It has been previously shown that the gamma-hydroxybutyrate analogue N-(4-trifluoromethylbenzyl)-4-methoxybutanamide (GET73) inhibits consumption and reinforcing effect of palatable food, in rats, at doses that have no detrimental effect on open-field behaviour. Here we show that GET73 is also able to prevent both the development of preference for a sucrose solution in non-stressed rats, and the reduction of preference for a sucrose solution induced by the daily exposure to continuously varied mildly stressful situations.
Adult male Wistar Kyoto rats (180–190 g) were subjected to chronic unpredictable mild stress. Other rats of the same sex and strain were used to study the development of preference for a sucrose solution.
Daily exposure to continuously varied mildly stressful situations produced a reduction of sucrose solution intake that started the 3rd week, and such reduction became highly significant during the 5th week. Treatment with GET73 (10 mg kg−1, 50 mg kg−1 or 100 mg kg−1 once daily per os) produced a more evident reduction of sucrose solution intake during the 2nd and 3rd week, but during the 4th and 5th weeks the intake dose-dependently increased to values that, for the dose of 100 mg kg−1, were not significantly different from those of non-stressed, vehicle-treated rats. In the same range of doses GET73 dose-dependently prevented the development of preference for a sucrose solution in non-stressed rats.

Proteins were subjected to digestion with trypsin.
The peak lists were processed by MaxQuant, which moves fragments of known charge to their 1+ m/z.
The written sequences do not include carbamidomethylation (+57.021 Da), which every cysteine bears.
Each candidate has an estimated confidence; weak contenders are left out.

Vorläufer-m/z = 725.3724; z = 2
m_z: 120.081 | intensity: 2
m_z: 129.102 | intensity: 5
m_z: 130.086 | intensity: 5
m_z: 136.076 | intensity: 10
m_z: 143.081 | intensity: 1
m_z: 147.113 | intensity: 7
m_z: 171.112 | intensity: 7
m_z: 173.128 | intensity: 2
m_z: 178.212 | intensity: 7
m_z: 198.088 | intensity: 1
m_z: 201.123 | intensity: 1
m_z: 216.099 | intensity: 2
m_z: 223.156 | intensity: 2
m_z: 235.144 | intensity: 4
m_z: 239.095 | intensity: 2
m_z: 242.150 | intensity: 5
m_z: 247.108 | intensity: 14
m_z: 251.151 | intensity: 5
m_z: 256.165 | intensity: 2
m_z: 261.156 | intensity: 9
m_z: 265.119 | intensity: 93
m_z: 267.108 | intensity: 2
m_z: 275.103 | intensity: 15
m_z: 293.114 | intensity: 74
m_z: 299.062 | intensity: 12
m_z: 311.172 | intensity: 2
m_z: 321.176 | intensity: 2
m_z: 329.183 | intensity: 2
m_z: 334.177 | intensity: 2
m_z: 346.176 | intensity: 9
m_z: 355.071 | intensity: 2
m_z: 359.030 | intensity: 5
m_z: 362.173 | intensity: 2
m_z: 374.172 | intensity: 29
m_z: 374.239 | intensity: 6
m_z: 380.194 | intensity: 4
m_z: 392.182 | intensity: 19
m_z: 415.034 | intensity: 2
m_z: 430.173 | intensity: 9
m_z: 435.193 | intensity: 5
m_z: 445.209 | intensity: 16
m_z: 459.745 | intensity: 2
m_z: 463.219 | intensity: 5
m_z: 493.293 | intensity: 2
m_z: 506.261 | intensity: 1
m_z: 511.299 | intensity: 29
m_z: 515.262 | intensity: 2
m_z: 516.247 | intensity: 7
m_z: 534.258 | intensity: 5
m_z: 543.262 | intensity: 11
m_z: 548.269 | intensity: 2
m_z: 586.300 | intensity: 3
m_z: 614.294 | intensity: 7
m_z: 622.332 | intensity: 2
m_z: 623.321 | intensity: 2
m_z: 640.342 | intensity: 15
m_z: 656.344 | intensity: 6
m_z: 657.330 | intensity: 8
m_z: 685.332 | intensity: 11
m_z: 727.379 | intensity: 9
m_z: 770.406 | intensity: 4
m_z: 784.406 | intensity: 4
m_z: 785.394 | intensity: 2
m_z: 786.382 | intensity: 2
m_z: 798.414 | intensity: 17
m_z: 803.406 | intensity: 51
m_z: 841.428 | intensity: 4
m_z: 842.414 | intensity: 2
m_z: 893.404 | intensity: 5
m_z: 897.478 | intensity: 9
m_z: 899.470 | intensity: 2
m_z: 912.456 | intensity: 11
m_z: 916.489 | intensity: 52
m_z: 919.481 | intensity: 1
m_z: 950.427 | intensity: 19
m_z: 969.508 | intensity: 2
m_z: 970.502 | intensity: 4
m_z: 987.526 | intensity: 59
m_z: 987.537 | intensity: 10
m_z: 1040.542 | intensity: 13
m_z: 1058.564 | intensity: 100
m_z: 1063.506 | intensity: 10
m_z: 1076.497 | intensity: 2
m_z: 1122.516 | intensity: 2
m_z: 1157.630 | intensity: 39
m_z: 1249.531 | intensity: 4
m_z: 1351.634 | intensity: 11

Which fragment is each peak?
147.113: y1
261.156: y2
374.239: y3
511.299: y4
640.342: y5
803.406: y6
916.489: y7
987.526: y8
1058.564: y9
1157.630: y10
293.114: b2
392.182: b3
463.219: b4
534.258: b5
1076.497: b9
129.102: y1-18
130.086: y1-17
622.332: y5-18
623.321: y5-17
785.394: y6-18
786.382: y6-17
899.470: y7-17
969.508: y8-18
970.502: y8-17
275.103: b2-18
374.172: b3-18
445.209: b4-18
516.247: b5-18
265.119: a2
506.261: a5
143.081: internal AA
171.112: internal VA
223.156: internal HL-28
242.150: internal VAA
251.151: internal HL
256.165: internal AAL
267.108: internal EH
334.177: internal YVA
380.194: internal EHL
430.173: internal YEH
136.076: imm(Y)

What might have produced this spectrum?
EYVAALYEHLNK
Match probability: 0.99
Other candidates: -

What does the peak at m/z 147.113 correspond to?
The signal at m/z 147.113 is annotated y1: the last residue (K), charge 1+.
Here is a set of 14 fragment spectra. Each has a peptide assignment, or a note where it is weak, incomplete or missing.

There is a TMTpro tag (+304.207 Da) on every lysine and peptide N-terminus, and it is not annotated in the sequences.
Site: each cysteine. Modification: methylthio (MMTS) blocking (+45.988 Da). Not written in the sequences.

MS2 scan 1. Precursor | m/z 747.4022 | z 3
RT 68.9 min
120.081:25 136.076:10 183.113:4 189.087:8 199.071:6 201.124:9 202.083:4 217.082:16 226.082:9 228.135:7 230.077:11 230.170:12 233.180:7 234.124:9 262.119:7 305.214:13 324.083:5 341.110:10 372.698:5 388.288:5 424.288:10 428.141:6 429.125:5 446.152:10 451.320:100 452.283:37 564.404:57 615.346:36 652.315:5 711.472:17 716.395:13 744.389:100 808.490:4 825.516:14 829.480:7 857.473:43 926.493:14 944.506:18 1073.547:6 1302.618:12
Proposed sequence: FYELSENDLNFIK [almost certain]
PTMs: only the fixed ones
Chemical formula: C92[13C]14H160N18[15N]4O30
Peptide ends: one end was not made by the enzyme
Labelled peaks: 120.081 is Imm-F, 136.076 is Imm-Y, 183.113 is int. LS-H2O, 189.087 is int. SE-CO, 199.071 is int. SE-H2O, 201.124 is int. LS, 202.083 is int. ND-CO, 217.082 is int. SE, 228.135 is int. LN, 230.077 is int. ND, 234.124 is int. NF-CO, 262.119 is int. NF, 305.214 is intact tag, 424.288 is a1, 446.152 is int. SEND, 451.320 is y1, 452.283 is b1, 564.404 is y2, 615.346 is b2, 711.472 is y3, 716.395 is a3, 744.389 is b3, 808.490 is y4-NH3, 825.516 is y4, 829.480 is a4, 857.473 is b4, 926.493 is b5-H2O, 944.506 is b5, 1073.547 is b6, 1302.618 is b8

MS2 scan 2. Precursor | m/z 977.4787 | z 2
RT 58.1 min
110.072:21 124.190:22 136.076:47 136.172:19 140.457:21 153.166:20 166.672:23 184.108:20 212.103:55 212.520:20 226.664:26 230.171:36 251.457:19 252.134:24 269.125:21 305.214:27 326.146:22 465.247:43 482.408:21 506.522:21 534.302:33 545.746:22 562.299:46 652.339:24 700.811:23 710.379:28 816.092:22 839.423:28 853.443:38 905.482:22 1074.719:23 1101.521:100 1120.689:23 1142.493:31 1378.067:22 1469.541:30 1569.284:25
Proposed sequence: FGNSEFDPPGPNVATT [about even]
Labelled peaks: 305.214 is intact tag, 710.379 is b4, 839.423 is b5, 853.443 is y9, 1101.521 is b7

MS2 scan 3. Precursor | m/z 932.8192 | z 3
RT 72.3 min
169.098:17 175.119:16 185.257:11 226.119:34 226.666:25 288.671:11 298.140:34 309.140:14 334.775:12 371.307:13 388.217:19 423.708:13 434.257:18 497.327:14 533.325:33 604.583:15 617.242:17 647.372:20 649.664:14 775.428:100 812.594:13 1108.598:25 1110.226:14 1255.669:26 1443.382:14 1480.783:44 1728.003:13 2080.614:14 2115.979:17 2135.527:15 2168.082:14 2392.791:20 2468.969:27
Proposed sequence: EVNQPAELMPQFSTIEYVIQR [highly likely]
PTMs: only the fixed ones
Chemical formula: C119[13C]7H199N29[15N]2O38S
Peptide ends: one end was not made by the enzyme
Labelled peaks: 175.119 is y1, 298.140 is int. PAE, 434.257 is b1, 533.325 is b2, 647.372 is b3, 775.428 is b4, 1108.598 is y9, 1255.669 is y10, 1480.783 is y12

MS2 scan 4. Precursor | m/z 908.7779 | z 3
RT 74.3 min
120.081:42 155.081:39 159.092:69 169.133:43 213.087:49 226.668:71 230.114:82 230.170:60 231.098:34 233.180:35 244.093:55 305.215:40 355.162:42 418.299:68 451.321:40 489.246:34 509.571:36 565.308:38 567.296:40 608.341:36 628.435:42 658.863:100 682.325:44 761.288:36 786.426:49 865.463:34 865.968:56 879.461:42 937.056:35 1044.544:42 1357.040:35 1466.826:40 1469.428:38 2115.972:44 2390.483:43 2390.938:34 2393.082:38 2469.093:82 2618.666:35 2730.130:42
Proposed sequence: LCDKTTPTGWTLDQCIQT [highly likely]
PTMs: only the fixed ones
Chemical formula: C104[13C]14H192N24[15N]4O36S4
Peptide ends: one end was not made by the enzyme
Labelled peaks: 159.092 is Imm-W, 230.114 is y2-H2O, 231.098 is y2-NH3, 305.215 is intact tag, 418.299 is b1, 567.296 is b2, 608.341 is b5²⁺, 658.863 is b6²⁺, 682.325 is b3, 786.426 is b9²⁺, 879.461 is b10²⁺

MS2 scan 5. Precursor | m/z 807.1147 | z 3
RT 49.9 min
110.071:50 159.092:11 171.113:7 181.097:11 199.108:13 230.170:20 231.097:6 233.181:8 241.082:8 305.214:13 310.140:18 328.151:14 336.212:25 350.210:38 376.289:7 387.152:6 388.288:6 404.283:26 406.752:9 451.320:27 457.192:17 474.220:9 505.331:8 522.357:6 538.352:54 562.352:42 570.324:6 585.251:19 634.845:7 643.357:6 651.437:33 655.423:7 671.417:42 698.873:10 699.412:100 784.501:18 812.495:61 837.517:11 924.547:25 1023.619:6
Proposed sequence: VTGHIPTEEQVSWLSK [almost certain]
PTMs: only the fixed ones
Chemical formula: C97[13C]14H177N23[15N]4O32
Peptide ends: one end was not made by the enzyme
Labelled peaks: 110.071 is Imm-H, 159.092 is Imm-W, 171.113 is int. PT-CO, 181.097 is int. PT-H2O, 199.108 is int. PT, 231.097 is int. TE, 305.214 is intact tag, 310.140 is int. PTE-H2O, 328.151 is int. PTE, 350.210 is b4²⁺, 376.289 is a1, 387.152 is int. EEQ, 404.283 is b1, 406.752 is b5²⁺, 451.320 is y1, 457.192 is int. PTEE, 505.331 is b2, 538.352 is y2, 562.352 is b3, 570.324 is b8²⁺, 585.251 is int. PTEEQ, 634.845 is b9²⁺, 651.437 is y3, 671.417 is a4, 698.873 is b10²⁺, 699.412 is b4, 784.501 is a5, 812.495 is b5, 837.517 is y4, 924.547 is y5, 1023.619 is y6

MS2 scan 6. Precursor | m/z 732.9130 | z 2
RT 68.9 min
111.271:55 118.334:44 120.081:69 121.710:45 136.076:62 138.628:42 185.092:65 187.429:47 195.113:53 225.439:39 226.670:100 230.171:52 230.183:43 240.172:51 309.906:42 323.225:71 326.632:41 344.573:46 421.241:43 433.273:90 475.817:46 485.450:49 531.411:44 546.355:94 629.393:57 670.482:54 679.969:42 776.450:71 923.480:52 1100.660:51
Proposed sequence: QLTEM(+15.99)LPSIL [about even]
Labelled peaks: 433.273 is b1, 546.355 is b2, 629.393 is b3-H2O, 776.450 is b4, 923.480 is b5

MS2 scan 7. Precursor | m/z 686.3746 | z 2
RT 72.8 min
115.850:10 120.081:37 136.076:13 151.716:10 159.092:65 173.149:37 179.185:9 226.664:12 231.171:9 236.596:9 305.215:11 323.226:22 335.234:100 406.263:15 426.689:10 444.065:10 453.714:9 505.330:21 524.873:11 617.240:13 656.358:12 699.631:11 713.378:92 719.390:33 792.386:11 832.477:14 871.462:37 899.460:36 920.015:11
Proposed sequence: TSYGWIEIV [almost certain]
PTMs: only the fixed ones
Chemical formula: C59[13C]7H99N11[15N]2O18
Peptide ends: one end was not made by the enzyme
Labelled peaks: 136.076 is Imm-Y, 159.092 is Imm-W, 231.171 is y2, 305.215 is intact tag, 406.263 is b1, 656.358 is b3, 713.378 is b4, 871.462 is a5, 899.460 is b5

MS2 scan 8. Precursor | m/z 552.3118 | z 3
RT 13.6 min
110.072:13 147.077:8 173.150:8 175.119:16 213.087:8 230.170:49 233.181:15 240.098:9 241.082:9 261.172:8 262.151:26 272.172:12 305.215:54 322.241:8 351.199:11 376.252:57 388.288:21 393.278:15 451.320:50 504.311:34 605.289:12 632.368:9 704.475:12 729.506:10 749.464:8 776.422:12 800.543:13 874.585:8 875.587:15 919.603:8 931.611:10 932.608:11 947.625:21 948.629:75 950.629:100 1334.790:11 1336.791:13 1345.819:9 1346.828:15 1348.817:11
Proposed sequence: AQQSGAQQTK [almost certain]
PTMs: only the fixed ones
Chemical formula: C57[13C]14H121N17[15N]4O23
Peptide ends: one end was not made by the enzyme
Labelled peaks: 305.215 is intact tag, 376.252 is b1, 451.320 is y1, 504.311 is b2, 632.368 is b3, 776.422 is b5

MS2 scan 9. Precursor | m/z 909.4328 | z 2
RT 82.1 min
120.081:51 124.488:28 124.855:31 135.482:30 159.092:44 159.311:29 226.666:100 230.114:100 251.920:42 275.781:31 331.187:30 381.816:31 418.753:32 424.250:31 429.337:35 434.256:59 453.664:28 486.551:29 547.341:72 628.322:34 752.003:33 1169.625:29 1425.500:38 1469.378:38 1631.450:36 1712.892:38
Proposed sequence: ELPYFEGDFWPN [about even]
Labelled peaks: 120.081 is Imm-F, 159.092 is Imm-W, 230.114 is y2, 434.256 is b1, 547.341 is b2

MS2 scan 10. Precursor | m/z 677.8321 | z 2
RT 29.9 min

The present data indicate that rats treated with GET73 do not develop the “depression-like” condition produced by the daily exposure, for several weeks, to continuously and unpredictably varied stressful situations in a valid (face, predictive, and construct validity) “depression” model. Moreover, GET73 prevents the development of preference for a sucrose solution in non-stressed rats. Concurrently, present and previous data suggest that GET73 “stabilize” the behaviour of rats, either preventing the development of a “depression-like” condition in a continuously stressful environment, or the rewarding effect of alcohol, sucrose, and palatable food.